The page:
Misner space

Misner space[1] is an abstract mathematical spacetime, discovered by Charles Misner of the University of Maryland.[2] It is also known as the Lorentzian orbifold ${\displaystyle \mathbb {R} ^{1,1}/{\text{boost}}}$. It is a simplified, two-dimensional version of the Taub-NUT spacetime. It contains a non-curvature singularity and is an important counterexample to various hypotheses in general relativity.

Metric

The simplest description of Misner space is to consider two-dimensional Minkowski space with the metric

${\displaystyle ds^{2}=-dt^{2}+dx^{2},}$

with the identification of every pair of spacetime points by a constant boost

${\displaystyle (t,x)\to (t\cosh(\pi )+x\sinh(\pi ),x\cosh(\pi )+t\sinh(\pi )).}$

It can also be defined directly on the cylinder manifold ${\displaystyle \mathbb {R} \times S}$ with coordinates ${\displaystyle (t',\varphi )}$ by the metric

${\displaystyle ds^{2}=-2dt'd\varphi +t'd\varphi ^{2},}$

The two coordinates are related by the map

${\displaystyle t=2{\sqrt {-t'}}\cosh \left({\frac {\varphi }{2}}\right)}$
${\displaystyle x=2{\sqrt {-t'}}\sinh \left({\frac {\varphi }{2}}\right)}$

and

${\displaystyle t'={\frac {1}{4}}(x^{2}-t^{2})}$
${\displaystyle \phi =2\tanh ^{-1}\left({\frac {x}{t}}\right)}$

Causality

Misner space is a standard example for the study of causality since it contains both closed timelike curves and a compactly generated Cauchy horizon, while still being flat (since it is just Minkowski space). With the coordinates ${\displaystyle (t',\varphi )}$, the loop defined by ${\displaystyle t=0,\varphi =\lambda }$, with tangent vector ${\displaystyle X=(0,1)}$, has the norm ${\displaystyle g(X,X)=0}$, making it a closed null curve. This is the chronology horizon : there are no closed timelike curves in the region ${\displaystyle t<0}$, while every point admits a closed timelike curve through it in the region ${\displaystyle t>0}$.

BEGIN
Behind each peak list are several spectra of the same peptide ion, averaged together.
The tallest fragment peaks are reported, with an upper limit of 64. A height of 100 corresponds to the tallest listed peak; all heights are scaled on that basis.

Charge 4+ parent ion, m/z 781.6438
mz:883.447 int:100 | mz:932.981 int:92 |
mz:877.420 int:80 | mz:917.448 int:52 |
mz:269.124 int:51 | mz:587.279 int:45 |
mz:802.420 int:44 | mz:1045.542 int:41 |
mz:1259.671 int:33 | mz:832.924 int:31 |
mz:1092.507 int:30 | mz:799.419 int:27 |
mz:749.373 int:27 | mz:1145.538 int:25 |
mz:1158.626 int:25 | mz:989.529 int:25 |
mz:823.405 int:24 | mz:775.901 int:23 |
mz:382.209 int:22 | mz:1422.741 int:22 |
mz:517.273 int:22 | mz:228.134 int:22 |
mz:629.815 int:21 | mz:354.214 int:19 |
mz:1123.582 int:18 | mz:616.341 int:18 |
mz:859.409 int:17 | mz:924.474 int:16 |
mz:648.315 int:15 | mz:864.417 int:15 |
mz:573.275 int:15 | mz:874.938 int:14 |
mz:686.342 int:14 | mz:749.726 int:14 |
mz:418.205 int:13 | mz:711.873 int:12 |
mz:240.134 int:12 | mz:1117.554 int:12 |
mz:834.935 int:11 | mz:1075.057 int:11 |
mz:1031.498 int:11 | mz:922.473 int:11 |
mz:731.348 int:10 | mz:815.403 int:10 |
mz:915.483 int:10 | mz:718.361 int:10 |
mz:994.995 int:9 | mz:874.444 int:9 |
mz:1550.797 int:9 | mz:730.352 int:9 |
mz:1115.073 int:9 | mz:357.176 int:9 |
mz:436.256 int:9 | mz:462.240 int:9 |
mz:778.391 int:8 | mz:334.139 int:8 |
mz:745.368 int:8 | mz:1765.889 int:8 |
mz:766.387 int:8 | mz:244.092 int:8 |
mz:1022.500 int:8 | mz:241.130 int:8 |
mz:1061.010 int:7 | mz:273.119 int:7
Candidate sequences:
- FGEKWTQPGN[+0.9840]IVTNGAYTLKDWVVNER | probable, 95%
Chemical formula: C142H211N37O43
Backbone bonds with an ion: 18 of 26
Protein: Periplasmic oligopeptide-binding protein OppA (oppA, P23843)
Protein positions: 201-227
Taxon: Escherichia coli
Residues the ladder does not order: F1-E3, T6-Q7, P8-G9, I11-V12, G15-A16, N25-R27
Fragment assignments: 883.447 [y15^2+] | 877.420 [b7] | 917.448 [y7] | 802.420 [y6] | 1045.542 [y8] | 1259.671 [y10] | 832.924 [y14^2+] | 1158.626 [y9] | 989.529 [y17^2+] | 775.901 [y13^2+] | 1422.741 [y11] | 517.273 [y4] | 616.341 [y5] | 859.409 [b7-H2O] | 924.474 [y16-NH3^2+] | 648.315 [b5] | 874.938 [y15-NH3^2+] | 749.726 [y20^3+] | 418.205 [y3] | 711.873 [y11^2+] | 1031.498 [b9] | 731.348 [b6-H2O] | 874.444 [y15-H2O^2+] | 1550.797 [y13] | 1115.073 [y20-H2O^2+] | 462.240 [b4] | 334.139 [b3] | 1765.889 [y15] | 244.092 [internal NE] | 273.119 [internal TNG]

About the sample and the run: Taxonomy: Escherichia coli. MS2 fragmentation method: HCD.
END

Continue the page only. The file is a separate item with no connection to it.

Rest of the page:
This is due to the tipping of the light cones which, for ${\displaystyle t<0}$, remains above lines of constant ${\displaystyle t}$ but will open beyond that line for ${\displaystyle t>0}$, causing any loop of constant ${\displaystyle t}$ to be a closed timelike curve.

Chronology protection

Misner space was the first spacetime where the notion of chronology protection was used for quantum fields,[3] by showing that in the semiclassical approximation, the expectation value of the stress-energy tensor for the vacuum ${\displaystyle \langle T_{\mu \nu }\rangle _{\Omega }}$ is divergent.

References

1. ^ Hawking and Ellis, The large scale structure of space-time, section 5.8, p. 171
2. ^ Misner, "Taub-NUT space as a counterexample to almost anything," in Relativity theory and astrophysics I: relativity and cosmology, ed. J. Ehlers, 1967, p. 160; publicly available at https://ntrs.nasa.gov/search.jsp?R=19660007407
3. ^ Hawking, S. W. (1992-07-15). "Chronology protection conjecture". Physical Review D. American Physical Society (APS). 46 (2): 603–611. doi:10.1103/physrevd.46.603. ISSN 0556-2821. PMID 10014972.
• S. Hawking, G. Ellis, The Large Scale Structure of Space-Time, Cambridge University Press, 1973
• M. Berkooz, B. Pioline, M. Rozali. Closed Strings in Misner Space: Cosmological Production of Winding Strings, Journal of Cosmology and Astroparticle Physics.
• Misner, C.W. (1967), 'Taub-NUT space as a counterexample to almost anything', Relativity Theory and Astrophysics I: Relativity and Cosmology, ed. J.Ehlers, Lectures in Applied Mathematics, Volume 8 (American Mathematical Society), 160-9